Home2024 Elections6/27-30 News Roundup & Open Thread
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There’s a Time Bomb in Progressives’ Big Supreme Court Voting Case Win

But Moore is not all good news. In the last part of his majority opinion for the court, the chief justice got the liberal justices to sign on to a version of judicial review that is going to give the federal courts, and especially the Supreme Court itself, the last word in election disputes. The court held that “state courts may not transgress the ordinary bounds of judicial review such that they arrogate to themselves the power vested in state legislatures to regulate federal elections.”

To understand these dense words, we need to go back to the last time the Supreme Court decided a major election case, the 2000 Bush v. Gore decision (a case cited in Moore, for the first time ever, in a majority opinion in the 23 years since that decision). In Bush, the Florida Supreme Court had ordered a recount of only certain ballots in Florida to determine if Democrat Al Gore or Republican George W. Bush had won the state’s Electoral College votes and, therefore, the presidency. At the time, Bush was ahead by only hundreds of votes out of millions cast.

After the Florida court ordered the recount, Bush appealed to the U.S. Supreme Court. A majority held that the recount ordered by the Florida court violated the equal protection clause because there was no guarantee that uniform standards were used or could be used to conduct it. But three justices—Chief Justice William Rehnquist, joined by Justices Antonin Scalia and Thomas—adopted this milder version of the independent state legislature theory at the time. In essence they argued that the Florida court’s interpretation of the Florida election statutes to allow this recount was so far from ordinary statutory interpretation that the Florida court was essentially making up the law for itself, and taking away the legislature’s power to decide the rules for conducting federal elections in the first instance.

It is milder version of the independent state legislature theory that the court embraced in Moore. It did not spell out its contours, and whether to adopt the Rehnquist Bush approach or some other approach. But Kavanaugh, in a concurrence, endorsed the Rehnquist approach and said that in engaging in this second-guessing, federal courts need to compare election law in the state in earlier decisions. The greater the deviation, the more likely they’d be to find a violation of the independent state legislature theory.

Make no mistake: This apparent new test would give great power to federal courts, especially to the U.S. Supreme Court, to second-guess state court rulings in the most sensitive of cases. It is going to potentially allow for a second bite at the apple in cases involving the outcome of presidential elections. In the 2020 presidential election, for example, Trump allies raised this theory in arguing that Pennsylvania’s Supreme Court could not extend the days for the receipt of absentee ballots by three days in light of the COVID-19 pandemic. There were not enough of these late-arriving ballots to make a difference in 2020, but if there had been, according to the approach laid out in Kavanaugh’s concurrence, the Supreme Court would have had to look at Pennsylvania court precedents to decide if the state court went too far in deciding matters under its own state laws. It easily could have decided the outcome of the election based on its view of this question.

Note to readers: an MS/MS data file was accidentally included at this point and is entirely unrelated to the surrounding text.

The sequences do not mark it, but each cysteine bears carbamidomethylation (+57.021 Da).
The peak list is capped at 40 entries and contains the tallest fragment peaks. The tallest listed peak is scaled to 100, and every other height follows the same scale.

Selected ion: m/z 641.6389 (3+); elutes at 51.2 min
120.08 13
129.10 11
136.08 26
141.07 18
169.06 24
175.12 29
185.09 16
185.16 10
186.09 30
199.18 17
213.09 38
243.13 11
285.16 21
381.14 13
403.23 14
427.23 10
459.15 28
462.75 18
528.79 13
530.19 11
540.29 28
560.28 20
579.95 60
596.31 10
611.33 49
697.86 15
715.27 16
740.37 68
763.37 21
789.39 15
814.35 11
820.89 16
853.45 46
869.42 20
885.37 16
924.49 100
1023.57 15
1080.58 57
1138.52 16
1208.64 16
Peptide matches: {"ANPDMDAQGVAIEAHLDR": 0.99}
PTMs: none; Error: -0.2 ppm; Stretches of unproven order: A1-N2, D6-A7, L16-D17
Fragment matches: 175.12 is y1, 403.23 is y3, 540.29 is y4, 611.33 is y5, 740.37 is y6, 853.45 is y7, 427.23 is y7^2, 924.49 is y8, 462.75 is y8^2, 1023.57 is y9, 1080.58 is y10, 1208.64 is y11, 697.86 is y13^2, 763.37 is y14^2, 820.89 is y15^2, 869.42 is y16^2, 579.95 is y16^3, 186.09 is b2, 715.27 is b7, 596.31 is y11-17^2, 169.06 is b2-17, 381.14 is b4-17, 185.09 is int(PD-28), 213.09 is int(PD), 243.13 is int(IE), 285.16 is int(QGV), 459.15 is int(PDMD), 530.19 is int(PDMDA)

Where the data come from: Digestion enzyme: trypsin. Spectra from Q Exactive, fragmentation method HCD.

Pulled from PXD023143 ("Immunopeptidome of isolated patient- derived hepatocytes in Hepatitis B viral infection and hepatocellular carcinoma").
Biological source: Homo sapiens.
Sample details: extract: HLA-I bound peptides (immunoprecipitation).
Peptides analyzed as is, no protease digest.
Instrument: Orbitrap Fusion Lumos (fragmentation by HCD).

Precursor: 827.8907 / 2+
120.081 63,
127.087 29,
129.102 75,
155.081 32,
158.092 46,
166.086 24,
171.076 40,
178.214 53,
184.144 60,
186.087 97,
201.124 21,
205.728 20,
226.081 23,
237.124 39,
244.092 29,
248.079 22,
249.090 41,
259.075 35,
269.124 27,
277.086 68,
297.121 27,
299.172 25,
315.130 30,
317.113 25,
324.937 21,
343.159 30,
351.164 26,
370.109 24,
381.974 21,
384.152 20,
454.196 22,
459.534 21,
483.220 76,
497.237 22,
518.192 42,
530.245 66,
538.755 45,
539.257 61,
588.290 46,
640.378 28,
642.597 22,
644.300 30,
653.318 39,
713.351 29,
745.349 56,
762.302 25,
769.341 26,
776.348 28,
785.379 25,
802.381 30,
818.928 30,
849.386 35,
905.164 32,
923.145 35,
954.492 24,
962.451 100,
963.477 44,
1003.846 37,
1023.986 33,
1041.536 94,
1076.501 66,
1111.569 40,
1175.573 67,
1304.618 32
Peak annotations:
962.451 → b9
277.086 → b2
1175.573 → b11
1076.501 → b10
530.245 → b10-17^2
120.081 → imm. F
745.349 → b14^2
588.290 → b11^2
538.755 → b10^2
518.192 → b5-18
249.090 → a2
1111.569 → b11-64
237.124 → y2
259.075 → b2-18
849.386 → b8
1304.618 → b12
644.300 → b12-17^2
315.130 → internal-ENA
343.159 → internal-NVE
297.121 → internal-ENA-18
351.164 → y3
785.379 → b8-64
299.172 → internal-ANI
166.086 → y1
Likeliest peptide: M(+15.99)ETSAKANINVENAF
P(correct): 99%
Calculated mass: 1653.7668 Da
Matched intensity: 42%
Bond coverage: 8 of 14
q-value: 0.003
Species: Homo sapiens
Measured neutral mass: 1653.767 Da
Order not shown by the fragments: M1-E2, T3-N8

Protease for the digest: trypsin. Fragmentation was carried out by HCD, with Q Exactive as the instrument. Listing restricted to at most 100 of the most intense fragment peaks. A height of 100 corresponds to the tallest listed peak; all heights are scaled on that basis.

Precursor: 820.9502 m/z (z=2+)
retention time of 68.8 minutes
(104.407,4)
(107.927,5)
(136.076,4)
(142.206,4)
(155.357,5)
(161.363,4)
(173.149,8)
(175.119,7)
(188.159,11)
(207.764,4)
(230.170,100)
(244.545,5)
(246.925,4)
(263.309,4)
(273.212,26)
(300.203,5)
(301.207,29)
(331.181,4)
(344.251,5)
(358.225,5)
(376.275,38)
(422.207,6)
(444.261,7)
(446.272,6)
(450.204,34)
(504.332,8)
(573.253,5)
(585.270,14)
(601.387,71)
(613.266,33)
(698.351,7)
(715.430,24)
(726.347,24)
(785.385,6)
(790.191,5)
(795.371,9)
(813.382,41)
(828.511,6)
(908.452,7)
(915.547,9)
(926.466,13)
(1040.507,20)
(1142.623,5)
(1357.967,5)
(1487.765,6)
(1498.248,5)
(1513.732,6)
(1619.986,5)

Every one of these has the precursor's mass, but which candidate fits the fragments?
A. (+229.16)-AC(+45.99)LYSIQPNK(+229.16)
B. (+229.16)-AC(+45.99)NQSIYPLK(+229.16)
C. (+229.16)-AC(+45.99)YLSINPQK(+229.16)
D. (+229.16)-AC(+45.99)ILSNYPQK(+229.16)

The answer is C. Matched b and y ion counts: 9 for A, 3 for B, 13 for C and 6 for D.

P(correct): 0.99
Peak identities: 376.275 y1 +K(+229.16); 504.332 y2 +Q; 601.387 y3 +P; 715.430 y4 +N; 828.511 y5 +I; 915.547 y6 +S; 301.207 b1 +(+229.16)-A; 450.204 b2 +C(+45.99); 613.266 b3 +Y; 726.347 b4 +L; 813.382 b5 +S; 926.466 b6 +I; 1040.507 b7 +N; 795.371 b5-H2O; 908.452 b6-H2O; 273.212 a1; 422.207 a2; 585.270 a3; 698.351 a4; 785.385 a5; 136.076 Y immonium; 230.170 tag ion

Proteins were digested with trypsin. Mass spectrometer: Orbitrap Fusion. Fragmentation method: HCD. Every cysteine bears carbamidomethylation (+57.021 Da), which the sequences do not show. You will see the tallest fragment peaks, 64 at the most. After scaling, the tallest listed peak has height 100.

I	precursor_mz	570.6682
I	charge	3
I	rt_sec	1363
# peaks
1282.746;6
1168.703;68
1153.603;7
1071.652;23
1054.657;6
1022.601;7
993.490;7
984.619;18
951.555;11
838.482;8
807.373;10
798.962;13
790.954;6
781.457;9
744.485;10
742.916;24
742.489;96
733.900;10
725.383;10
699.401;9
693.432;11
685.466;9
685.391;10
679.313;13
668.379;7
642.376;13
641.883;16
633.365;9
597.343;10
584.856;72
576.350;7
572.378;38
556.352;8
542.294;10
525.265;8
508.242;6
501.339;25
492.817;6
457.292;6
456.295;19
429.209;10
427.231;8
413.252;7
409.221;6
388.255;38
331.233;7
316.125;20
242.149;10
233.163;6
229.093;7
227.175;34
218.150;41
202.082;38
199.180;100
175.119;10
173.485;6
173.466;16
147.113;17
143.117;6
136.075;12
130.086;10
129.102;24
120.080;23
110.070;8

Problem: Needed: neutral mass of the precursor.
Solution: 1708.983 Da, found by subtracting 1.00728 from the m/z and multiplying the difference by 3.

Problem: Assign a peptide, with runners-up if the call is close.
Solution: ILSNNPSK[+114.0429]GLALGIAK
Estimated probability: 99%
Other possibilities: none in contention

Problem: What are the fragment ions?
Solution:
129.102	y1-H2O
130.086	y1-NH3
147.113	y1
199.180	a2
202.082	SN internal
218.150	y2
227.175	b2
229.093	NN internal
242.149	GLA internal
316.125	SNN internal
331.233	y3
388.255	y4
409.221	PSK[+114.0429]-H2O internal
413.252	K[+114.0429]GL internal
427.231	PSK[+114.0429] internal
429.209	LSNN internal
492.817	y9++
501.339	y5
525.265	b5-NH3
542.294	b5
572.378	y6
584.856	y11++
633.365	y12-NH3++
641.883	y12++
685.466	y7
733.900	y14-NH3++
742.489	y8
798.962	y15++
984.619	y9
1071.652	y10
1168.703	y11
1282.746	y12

It fell to Thomas, who ironically joined Rehnquist’s Bush concurrence, to point out how much discretion Roberts’ test—vaguer than the one laid out by Kavanaugh—leaves to the whims of federal judges: “What are ‘the bounds of ordinary judicial review’? What methods of constitutional interpretation do they allow? Do those methods vary from State to State? And what about stare decisis—are federal courts to review state courts’ treatment of their own precedents for some sort of abuse of discretion? The majority’s framework would seem to require answers to all of these questions and more.”

In the end, the liberals had to swallow a bitter pill without a word, presumably to keep a majority with the conservative justices and reject the most extreme version of the theory. The writing was on the wall at oral argument, when attorneys defending voting rights in North Carolina had to concede that there was to be some judicial review when a state supreme court goes completely nuts in purportedly applying election laws.

But what Roberts left unresolved in his majority opinion is going to be hanging out there, a new tool to be used to rein in especially voter-protective rulings of state courts. Every expansion of voting rights in the context of federal litigation will now yield a potential second federal lawsuit with uncertain results.

It’s going to be ugly, and sooner rather than later it could lead to another Supreme Court intervention in a presidential election. Moore gave voters a win today, but it sets up a Supreme Court power grab down the line.


SCOTUS already has soiled and tarnished its rep. Thomas and Alito are making it a laughingstock with their now blatant corruption. Roberts better tread very carefully IF a 2000-type election pattern reoccurs. I was in FL when SCOTUS pulled that crap. Big reason why was Gore retreated from the RWing goons jeb! sicced on him. Gore did not stand and fight. It was disgusting. Add to it Ralph Nader who I will hate until the day I die.